On Sunday, Majority Leader Sen. Mitch McConnell (R-Ky.) tried to reassure voters about Donald Trump. “[W]what protects us in this country against big mistakes being made is the structure, the Constitution, the institutions,” he said. “No matter how unusual a personality may be who gets elected to office, there are constraints in this country. You don’t get to do anything you want to. So I’m very optimistic about America. I’m not depressed about the nature of the debate.”

Then on CBS’s This Morning, McConnell gave some advice to Donald Trump: “I’d like to see a more studious approach.” He continued, “I think that winning the White House is about more than just entertaining a large audience. I think the American people would also like to see him fill in the blanks.”

We would like to think McConnell is correct. If Trump studies up on some issues and uses scripted speeches, he’ll be fine. If he gets elected, Congress will stop him from doing anything too nutty. That sounds good, but it’s not remotely true.

As for studying, Trump seems neither inclined to read even briefing materials or learn from those more knowledgeable. Even his scripted speeches, most notably his foreign policy remarks (with the Russian ambassador front and center), are incoherent. He does not attract the best and the brightest to read the speeches; and, moreover, they still reflect his dangerous isolationist and protectionist instincts. A scripted Trump is still Trump.

McConnell is right about one thing: Trump’s ad-lib interviews are worse, and generally disturbing. His impromptu attacks on fellow Republicans don’t vanish simply because he gave an energy speech a few days earlier.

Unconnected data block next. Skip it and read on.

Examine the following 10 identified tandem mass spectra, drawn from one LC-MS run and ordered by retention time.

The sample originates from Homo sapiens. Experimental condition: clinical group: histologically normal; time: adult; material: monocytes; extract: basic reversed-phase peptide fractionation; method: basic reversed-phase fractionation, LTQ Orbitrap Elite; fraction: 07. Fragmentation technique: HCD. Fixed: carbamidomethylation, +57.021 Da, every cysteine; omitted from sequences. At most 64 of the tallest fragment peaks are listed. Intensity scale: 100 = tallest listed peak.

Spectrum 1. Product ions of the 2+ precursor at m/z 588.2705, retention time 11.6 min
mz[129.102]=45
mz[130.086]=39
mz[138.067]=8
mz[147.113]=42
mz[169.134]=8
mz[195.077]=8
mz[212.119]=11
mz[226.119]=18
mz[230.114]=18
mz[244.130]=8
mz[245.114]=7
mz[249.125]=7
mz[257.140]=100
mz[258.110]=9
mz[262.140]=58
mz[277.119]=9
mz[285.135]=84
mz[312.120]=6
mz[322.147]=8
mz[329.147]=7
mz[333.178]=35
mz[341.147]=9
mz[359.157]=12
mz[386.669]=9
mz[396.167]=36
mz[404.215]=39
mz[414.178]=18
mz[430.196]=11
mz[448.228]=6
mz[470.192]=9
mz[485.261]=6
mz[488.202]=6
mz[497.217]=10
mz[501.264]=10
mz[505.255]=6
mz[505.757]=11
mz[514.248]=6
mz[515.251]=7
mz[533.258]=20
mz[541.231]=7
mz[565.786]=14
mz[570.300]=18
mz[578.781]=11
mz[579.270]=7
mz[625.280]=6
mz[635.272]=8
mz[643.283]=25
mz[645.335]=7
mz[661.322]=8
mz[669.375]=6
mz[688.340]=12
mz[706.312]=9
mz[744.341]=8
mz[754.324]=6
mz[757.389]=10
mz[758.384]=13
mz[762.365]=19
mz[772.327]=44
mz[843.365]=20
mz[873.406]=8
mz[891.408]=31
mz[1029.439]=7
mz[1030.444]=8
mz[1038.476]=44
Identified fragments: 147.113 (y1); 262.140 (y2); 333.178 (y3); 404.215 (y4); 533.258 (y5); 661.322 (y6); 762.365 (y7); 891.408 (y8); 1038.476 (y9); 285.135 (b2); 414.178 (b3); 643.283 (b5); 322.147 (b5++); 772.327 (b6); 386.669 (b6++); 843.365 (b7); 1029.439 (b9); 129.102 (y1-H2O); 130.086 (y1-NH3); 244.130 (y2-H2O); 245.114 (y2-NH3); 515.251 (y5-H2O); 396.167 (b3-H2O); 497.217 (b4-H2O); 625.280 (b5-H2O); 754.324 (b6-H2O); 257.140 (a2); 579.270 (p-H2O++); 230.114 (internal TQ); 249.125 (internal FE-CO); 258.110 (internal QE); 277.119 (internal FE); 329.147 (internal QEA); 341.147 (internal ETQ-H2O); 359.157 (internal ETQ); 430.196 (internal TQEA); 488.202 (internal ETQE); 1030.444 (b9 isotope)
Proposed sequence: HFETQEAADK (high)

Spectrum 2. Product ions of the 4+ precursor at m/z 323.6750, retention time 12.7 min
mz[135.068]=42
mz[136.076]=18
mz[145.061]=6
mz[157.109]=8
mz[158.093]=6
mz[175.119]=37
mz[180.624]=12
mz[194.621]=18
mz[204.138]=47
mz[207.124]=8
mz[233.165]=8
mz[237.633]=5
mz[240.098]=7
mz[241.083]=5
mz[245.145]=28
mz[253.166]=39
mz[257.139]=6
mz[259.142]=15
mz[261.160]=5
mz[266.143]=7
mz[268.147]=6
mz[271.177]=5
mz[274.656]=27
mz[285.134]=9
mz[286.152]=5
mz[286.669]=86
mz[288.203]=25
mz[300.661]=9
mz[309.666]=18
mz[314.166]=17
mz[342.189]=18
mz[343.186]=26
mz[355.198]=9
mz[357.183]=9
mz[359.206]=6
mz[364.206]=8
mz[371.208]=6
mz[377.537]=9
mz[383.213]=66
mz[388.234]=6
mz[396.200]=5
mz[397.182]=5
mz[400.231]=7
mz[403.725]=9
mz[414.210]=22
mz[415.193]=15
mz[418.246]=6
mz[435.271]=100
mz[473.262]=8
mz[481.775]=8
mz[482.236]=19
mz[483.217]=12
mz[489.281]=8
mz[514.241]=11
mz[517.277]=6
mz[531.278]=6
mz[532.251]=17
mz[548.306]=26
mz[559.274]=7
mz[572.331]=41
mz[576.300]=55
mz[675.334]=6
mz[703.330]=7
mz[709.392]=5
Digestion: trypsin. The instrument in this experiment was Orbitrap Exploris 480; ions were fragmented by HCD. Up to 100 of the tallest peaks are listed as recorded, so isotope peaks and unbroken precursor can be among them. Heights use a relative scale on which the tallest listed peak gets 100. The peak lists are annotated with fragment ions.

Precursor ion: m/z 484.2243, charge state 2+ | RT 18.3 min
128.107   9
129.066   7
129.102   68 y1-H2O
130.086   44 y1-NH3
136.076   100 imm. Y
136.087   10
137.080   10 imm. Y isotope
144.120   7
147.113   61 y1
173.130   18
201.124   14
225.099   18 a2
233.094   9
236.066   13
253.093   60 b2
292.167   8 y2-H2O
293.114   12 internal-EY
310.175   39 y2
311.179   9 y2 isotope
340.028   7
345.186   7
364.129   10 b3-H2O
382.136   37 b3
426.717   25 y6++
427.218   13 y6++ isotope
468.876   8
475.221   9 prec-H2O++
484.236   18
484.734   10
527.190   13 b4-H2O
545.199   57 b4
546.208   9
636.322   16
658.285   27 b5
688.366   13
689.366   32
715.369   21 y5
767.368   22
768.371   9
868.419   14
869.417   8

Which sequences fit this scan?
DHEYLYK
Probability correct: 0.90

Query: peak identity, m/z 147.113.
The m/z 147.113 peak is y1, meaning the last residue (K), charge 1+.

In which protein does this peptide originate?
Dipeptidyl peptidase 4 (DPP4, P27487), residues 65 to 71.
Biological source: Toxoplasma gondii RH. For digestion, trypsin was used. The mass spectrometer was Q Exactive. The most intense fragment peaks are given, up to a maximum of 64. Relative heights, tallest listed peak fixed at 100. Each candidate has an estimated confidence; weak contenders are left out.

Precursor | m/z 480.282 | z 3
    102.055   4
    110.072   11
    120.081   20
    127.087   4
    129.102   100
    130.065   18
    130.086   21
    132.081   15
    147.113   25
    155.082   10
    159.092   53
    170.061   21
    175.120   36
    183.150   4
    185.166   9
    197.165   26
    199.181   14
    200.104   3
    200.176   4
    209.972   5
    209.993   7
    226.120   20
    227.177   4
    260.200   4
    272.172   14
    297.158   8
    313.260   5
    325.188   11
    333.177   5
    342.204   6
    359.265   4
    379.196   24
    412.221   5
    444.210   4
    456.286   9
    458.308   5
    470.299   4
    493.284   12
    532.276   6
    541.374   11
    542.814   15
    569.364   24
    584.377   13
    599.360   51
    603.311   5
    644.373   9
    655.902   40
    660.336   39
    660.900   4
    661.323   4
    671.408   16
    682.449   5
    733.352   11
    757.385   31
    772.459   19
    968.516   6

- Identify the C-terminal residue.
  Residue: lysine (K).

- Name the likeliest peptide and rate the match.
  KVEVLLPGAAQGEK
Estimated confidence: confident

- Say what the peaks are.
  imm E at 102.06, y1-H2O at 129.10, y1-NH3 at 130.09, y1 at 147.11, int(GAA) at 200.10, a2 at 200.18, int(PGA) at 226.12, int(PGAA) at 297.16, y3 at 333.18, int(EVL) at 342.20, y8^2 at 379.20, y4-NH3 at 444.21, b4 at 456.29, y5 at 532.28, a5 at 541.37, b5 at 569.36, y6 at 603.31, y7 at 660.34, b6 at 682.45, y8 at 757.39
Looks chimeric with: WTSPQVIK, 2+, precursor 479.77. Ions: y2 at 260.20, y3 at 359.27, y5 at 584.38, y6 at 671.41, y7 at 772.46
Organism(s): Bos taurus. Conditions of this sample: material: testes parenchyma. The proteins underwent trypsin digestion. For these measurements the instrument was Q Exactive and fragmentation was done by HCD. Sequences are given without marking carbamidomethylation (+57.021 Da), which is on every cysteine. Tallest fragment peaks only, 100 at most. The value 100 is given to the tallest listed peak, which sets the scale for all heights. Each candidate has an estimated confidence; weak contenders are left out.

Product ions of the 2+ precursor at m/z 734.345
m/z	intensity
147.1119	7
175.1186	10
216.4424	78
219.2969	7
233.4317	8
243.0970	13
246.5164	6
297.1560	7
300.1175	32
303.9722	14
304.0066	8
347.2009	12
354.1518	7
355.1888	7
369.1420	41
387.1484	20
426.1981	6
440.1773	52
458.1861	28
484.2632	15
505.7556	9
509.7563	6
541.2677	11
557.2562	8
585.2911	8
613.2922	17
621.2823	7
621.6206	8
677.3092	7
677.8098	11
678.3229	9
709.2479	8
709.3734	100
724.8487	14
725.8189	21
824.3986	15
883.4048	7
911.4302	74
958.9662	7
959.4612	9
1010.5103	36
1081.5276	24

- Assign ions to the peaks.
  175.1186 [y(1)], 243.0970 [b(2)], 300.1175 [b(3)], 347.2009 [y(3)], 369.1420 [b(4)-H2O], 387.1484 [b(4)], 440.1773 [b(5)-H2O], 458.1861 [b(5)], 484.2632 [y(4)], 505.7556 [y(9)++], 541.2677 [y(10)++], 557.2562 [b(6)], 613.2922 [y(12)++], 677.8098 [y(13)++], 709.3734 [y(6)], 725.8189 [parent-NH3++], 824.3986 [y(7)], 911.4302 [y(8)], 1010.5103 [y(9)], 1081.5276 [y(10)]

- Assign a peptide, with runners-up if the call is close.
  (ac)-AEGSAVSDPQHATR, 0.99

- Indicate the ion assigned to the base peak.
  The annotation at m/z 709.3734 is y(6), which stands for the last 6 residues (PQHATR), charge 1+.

As for the issue of governance, the Constitution does not protect the American people from a commander-in-chief with atrocious judgment or a president who acts unilaterally, eviscerating the limits on the executive. That was the lesson of the Obama years, no? If the president is bent on misusing the executive branch (e.g. the IRS), the remedy is usually after the fact. Former CIA and NSA director Michael Hayden reminds us that Trump’s rhetoric helps the enemy’s recruitment. It can likewise demoralize friends. The president matters, more than any other individual on the planet, when it comes to our safety, security and prosperity and to that of the Free World.

Moreover, Trump repeatedly shows contempt for the judiciary, as he did over the Memorial Day holiday in excoriating the judge in the Trump U litigation who ordered documents to be unsealed. He and his spokesman suggest the judge is biased against Trump because she is Hispanic. Does anyone think he would be more inclined to respect courts if he wins? Surely not.

Even worse, McConnell’s own troops won’t be all that inclined to stop Trump. If Trump is extracting pledges of support now, imagine what he’ll do when he has the powers of the White House at his disposal. You’ll have Republican senators assisting Trump as he wreaks havoc on the budget, our tax code and more. And, of course, with Trump at the top of the ticket there is a very good chance Sen. Charles E. Schumer (D-N.Y.), not McConnell, will be majority leader.

McConnell has a job to do as majority leader. He has members he wants reelected and who cannot go to war with Trump. To his credit, McConnell is avoiding fawning over Trump, unlike some fellow Republicans who seem bent on destroying their credibility. Nevertheless, the rest of us should take his soothing words with a large grain of salt. A narcissist with an authoritarian streak, one surrounded by shady characters with foreign connections and unable to separate Internet rumor from fact can do great damage to America’s economy, military and assorted institutions. He’s already done untold damage to the political debate, rendering it even more vulgar and nasty than it was before he threw his hat into the ring. It’s why it is critical to keep him out of the White House.